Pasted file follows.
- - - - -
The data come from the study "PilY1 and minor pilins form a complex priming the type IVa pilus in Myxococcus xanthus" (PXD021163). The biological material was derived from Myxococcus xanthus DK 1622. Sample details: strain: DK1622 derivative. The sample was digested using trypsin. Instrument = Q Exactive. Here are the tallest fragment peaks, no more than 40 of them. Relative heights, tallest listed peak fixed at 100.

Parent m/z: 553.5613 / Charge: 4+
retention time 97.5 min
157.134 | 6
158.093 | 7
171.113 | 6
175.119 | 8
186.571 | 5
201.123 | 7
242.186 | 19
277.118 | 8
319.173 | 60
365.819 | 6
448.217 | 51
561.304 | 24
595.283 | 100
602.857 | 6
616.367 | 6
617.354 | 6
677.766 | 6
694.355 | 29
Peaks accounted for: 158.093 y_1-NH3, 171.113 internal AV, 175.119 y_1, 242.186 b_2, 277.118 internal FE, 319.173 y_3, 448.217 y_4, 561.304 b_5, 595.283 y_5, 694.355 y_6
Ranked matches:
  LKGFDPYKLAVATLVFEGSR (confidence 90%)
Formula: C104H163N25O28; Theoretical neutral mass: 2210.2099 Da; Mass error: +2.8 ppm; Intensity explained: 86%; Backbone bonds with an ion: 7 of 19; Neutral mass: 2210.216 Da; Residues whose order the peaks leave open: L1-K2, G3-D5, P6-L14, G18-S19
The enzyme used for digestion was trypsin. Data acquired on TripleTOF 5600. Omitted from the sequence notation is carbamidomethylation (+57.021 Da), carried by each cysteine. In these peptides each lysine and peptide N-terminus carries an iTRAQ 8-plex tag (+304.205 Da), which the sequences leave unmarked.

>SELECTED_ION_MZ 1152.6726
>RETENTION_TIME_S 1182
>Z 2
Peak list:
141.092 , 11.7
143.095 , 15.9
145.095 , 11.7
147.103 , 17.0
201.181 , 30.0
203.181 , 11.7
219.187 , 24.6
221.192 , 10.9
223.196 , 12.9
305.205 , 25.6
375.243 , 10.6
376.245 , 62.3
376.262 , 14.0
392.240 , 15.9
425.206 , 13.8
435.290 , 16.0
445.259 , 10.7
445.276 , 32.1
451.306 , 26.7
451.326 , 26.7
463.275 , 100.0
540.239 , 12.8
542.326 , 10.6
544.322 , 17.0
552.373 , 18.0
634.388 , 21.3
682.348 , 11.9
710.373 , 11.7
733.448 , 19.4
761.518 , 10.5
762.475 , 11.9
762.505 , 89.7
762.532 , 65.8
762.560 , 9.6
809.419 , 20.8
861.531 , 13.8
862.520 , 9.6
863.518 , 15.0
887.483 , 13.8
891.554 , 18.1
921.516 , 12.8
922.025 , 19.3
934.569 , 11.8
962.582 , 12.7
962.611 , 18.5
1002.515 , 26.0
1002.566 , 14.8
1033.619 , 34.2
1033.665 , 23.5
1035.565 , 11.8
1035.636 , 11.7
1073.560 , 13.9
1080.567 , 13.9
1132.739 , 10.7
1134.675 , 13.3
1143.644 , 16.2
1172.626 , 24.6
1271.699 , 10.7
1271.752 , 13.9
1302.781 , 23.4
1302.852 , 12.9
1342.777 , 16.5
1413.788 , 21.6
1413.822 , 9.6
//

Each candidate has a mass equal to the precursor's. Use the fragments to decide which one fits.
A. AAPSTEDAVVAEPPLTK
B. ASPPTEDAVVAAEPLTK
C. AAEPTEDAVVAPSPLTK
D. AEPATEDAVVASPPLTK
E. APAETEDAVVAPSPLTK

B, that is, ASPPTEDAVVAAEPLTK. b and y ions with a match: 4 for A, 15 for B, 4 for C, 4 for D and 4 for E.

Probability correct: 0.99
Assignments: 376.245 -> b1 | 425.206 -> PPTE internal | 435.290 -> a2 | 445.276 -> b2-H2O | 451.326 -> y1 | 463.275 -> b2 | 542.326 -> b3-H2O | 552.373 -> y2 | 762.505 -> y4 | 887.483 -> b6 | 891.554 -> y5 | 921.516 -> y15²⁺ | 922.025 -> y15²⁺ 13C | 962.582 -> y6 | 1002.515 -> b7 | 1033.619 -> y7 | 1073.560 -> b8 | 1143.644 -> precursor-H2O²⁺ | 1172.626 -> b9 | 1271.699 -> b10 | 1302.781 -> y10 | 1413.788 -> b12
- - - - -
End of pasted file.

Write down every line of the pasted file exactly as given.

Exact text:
The data come from the study "PilY1 and minor pilins form a complex priming the type IVa pilus in Myxococcus xanthus" (PXD021163). The biological material was derived from Myxococcus xanthus DK 1622. Sample details: strain: DK1622 derivative. The sample was digested using trypsin. Instrument = Q Exactive. Here are the tallest fragment peaks, no more than 40 of them. Relative heights, tallest listed peak fixed at 100.

Parent m/z: 553.5613 / Charge: 4+
retention time 97.5 min
157.134 | 6
158.093 | 7
171.113 | 6
175.119 | 8
186.571 | 5
201.123 | 7
242.186 | 19
277.118 | 8
319.173 | 60
365.819 | 6
448.217 | 51
561.304 | 24
595.283 | 100
602.857 | 6
616.367 | 6
617.354 | 6
677.766 | 6
694.355 | 29
Peaks accounted for: 158.093 y_1-NH3, 171.113 internal AV, 175.119 y_1, 242.186 b_2, 277.118 internal FE, 319.173 y_3, 448.217 y_4, 561.304 b_5, 595.283 y_5, 694.355 y_6
Ranked matches:
  LKGFDPYKLAVATLVFEGSR (confidence 90%)
Formula: C104H163N25O28; Theoretical neutral mass: 2210.2099 Da; Mass error: +2.8 ppm; Intensity explained: 86%; Backbone bonds with an ion: 7 of 19; Neutral mass: 2210.216 Da; Residues whose order the peaks leave open: L1-K2, G3-D5, P6-L14, G18-S19
The enzyme used for digestion was trypsin. Data acquired on TripleTOF 5600. Omitted from the sequence notation is carbamidomethylation (+57.021 Da), carried by each cysteine. In these peptides each lysine and peptide N-terminus carries an iTRAQ 8-plex tag (+304.205 Da), which the sequences leave unmarked.

>SELECTED_ION_MZ 1152.6726
>RETENTION_TIME_S 1182
>Z 2
Peak list:
141.092 , 11.7
143.095 , 15.9
145.095 , 11.7
147.103 , 17.0
201.181 , 30.0
203.181 , 11.7
219.187 , 24.6
221.192 , 10.9
223.196 , 12.9
305.205 , 25.6
375.243 , 10.6
376.245 , 62.3
376.262 , 14.0
392.240 , 15.9
425.206 , 13.8
435.290 , 16.0
445.259 , 10.7
445.276 , 32.1
451.306 , 26.7
451.326 , 26.7
463.275 , 100.0
540.239 , 12.8
542.326 , 10.6
544.322 , 17.0
552.373 , 18.0
634.388 , 21.3
682.348 , 11.9
710.373 , 11.7
733.448 , 19.4
761.518 , 10.5
762.475 , 11.9
762.505 , 89.7
762.532 , 65.8
762.560 , 9.6
809.419 , 20.8
861.531 , 13.8
862.520 , 9.6
863.518 , 15.0
887.483 , 13.8
891.554 , 18.1
921.516 , 12.8
922.025 , 19.3
934.569 , 11.8
962.582 , 12.7
962.611 , 18.5
1002.515 , 26.0
1002.566 , 14.8
1033.619 , 34.2
1033.665 , 23.5
1035.565 , 11.8
1035.636 , 11.7
1073.560 , 13.9
1080.567 , 13.9
1132.739 , 10.7
1134.675 , 13.3
1143.644 , 16.2
1172.626 , 24.6
1271.699 , 10.7
1271.752 , 13.9
1302.781 , 23.4
1302.852 , 12.9
1342.777 , 16.5
1413.788 , 21.6
1413.822 , 9.6
//

Each candidate has a mass equal to the precursor's. Use the fragments to decide which one fits.
A. AAPSTEDAVVAEPPLTK
B. ASPPTEDAVVAAEPLTK
C. AAEPTEDAVVAPSPLTK
D. AEPATEDAVVASPPLTK
E. APAETEDAVVAPSPLTK

B, that is, ASPPTEDAVVAAEPLTK. b and y ions with a match: 4 for A, 15 for B, 4 for C, 4 for D and 4 for E.

Probability correct: 0.99
Assignments: 376.245 -> b1 | 425.206 -> PPTE internal | 435.290 -> a2 | 445.276 -> b2-H2O | 451.326 -> y1 | 463.275 -> b2 | 542.326 -> b3-H2O | 552.373 -> y2 | 762.505 -> y4 | 887.483 -> b6 | 891.554 -> y5 | 921.516 -> y15²⁺ | 922.025 -> y15²⁺ 13C | 962.582 -> y6 | 1002.515 -> b7 | 1033.619 -> y7 | 1073.560 -> b8 | 1143.644 -> precursor-H2O²⁺ | 1172.626 -> b9 | 1271.699 -> b10 | 1302.781 -> y10 | 1413.788 -> b12